Overhead Press

Why runners need it: The move will help you stay strong, run tall, and maintain power, Rodriguez says.

How to do it: Stand with feet hip-width apart, holding dumbbells or a barbell in both hands, at shoulder height. Palms should face away from you and elbows should bend so arms form a W shape. With core engaged and back straight, press the weight straight up overhead, biceps by ears. Slowly lower back down to shoulders. Repeat.

Bent-Over Row

Why runners need it: The row is a hinge movement that will target your back muscles and strengthen your lats, which can help improve your arm drive on the run, says Rodriguez.

How to do it: Stand with feet hip-width apart, holding a barbell or dumbbells down in front of you with both hands, placed slightly wider than shoulder-width apart and palms facing you if you’re holding a barbell or palms facing each other if you’re holding dumbbells. Hinge at hips by sending butt straight back and keep back flat with knees slightly bent. Pull the weight up and back toward torso, while squeezing shoulder blades together. Slowly lower the weight back down until elbows fully extend. Repeat.

Squat

Why runners need it: Overall, Rodriguez says, the squat is one of the best strength-building exercises you can do because it targets multiple muscle groups at a time (quads and glutes included), while helping improve your core stability.

How to do it: Stand with feet shoulder-width apart, toes turned slightly out. Hold a dumbbell in each hand, at shoulders, or a barbell behind your head, resting lightly on shoulders with hands wider than shoulder-width apart. Send butt down and back, bending knees to lower into a squat (just like you’re about to sit in a chair). Go as low as you can without feeling discomfort in joints, dropping chest, or lifting heels off the floor. Pause, then push through feet to stand back up. Repeat.


The Best 5x5 Workout for Runners

For beginners, Rodriguez suggests practicing this workout no more than two times a week to avoid overtraining. You can start with light weights to help focus on technique and then slowly progress to heavier weights overtime, he says. For experienced lifters, it’s safe to implement this workout routine three times a week.

Keep in mind, “the goal is to hit 5 reps and 5 sets, so you want that fifth rep to be on the tougher side. But you don’t want that second rep to be too heavy,” Rodriguez says.

For this particular 5x5 workout, Rodriguez included the squat, row, and overhead press because they’re moves that pair well together, while targeting the upper and lower body muscles. (You can sub in the deadlift or chest press on other days.) He also added the kettlebell swing to assist with glute strength and power on the run, as well as a Pallof press to help stabilize your core.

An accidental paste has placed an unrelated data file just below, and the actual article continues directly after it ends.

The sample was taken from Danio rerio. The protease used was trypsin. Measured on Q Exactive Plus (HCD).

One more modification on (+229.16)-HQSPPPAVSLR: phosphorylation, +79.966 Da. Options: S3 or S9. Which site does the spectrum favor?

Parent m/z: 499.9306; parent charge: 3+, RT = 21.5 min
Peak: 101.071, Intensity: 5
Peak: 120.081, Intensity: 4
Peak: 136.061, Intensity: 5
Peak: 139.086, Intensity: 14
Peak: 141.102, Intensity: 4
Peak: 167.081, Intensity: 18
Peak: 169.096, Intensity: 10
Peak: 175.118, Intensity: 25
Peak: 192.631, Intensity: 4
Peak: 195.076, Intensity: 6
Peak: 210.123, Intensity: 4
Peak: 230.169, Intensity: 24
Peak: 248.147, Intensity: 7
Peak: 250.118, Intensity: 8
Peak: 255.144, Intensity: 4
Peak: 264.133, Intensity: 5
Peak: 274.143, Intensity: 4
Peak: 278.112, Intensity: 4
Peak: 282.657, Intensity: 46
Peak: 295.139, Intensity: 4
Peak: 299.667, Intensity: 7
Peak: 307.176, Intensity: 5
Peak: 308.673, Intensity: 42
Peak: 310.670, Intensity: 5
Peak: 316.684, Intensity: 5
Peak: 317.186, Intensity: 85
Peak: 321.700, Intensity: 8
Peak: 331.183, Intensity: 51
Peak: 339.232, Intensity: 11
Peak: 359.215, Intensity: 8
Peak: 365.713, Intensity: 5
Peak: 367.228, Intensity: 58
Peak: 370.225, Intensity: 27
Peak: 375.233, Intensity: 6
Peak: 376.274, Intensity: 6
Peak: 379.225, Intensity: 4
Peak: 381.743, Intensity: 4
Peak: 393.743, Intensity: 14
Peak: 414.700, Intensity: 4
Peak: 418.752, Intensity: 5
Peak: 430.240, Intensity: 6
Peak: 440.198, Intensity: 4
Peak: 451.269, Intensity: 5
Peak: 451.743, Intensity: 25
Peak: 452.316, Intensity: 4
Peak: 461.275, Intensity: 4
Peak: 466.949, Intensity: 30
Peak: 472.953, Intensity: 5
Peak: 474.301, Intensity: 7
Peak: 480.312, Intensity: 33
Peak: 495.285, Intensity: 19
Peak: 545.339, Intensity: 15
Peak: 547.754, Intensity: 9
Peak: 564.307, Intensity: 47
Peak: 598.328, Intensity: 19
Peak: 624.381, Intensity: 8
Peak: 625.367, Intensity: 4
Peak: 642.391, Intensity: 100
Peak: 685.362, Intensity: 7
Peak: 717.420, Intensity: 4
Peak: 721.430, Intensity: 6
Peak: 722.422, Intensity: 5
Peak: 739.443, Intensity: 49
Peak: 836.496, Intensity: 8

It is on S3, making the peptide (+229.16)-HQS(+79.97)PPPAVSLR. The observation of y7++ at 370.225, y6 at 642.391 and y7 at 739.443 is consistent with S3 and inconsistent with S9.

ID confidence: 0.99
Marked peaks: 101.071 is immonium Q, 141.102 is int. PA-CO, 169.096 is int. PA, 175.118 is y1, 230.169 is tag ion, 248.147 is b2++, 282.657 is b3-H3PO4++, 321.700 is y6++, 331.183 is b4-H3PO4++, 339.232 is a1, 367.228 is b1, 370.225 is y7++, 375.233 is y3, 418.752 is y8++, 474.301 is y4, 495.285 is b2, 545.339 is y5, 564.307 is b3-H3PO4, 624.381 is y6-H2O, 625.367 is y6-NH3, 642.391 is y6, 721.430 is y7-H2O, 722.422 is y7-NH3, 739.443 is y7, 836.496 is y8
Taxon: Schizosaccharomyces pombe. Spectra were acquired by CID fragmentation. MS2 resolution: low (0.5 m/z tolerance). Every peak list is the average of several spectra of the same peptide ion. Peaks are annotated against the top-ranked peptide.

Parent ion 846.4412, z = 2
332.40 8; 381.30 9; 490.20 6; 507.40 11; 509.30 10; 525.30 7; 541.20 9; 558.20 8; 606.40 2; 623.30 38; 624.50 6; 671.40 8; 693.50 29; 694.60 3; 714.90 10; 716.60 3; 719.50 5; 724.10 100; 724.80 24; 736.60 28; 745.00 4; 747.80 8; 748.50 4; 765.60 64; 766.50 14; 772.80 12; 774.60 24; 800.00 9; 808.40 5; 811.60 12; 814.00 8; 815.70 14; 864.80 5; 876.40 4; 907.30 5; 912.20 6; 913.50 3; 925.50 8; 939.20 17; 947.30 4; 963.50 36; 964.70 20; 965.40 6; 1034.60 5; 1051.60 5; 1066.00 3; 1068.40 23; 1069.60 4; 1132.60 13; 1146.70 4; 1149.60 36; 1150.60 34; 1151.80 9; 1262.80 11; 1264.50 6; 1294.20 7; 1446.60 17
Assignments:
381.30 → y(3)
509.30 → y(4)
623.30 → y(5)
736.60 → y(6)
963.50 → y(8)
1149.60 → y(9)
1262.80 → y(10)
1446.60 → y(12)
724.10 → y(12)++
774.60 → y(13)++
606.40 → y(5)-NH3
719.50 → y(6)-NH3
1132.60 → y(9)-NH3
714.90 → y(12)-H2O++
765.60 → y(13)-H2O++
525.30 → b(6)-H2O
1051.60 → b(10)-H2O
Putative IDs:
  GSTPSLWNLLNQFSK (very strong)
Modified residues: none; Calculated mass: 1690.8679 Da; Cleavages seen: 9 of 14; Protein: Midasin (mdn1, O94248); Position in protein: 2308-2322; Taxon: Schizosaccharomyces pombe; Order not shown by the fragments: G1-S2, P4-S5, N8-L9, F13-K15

How to use this list: For this workout you will need a barbell or set of heavy dumbbells, a kettlebell, and a resistance band. An exercise mat is optional. Each move is demonstrated by Monique LeBrun, associate health and fitness editor at Runner’s World, so you can follow proper form. (Check the above videos for the squat, overhead press, and bent-over row.)

Complete all reps and sets of each move before moving onto the next exercise. You’ll do 5 reps and 5 sets of the squat, overhead press, and bent-over row. Rest for two minutes between sets of these three moves. (This rest period should allow you to continue to lift heavy for all 5 sets.)

For the kettlebell swings and Pallof press, follow the reps and sets below. Rest for about 30 seconds between sets of these two moves.

Kettlebell Swing

Start standing about an arms-length distance away from the kettlebell with feet a bit wider than hips-width apart. Hinge at the hips, and reach arms forward to grab the bell with both hands on the handle, keeping back flat and arms extended. Maintaining a neutral spine, draw the kettlebell back until it is between and behind your legs. Immediately squeeze glutes and drive feet into floor as you send hips forward and swing the kettlebell up to chest level. Let the kettlebell guide you back down into the hinge position. Repeat. Do 3 sets of 12 reps.

Pallof Press

At about chest height, loop one end of a large resistance band around a pole, squat rack, or other steady anchor. Standing with the left side of body facing the anchor, grasp the end of the band with both hands at chest height. (Make sure you’re far enough away from the anchor so that there’s resistance on the band.) Engage the core and push the band directly in front of the chest, using midsection to resist rotation. Bring the handle back to your chest. Repeat. Do 3 sets of 30 seconds each.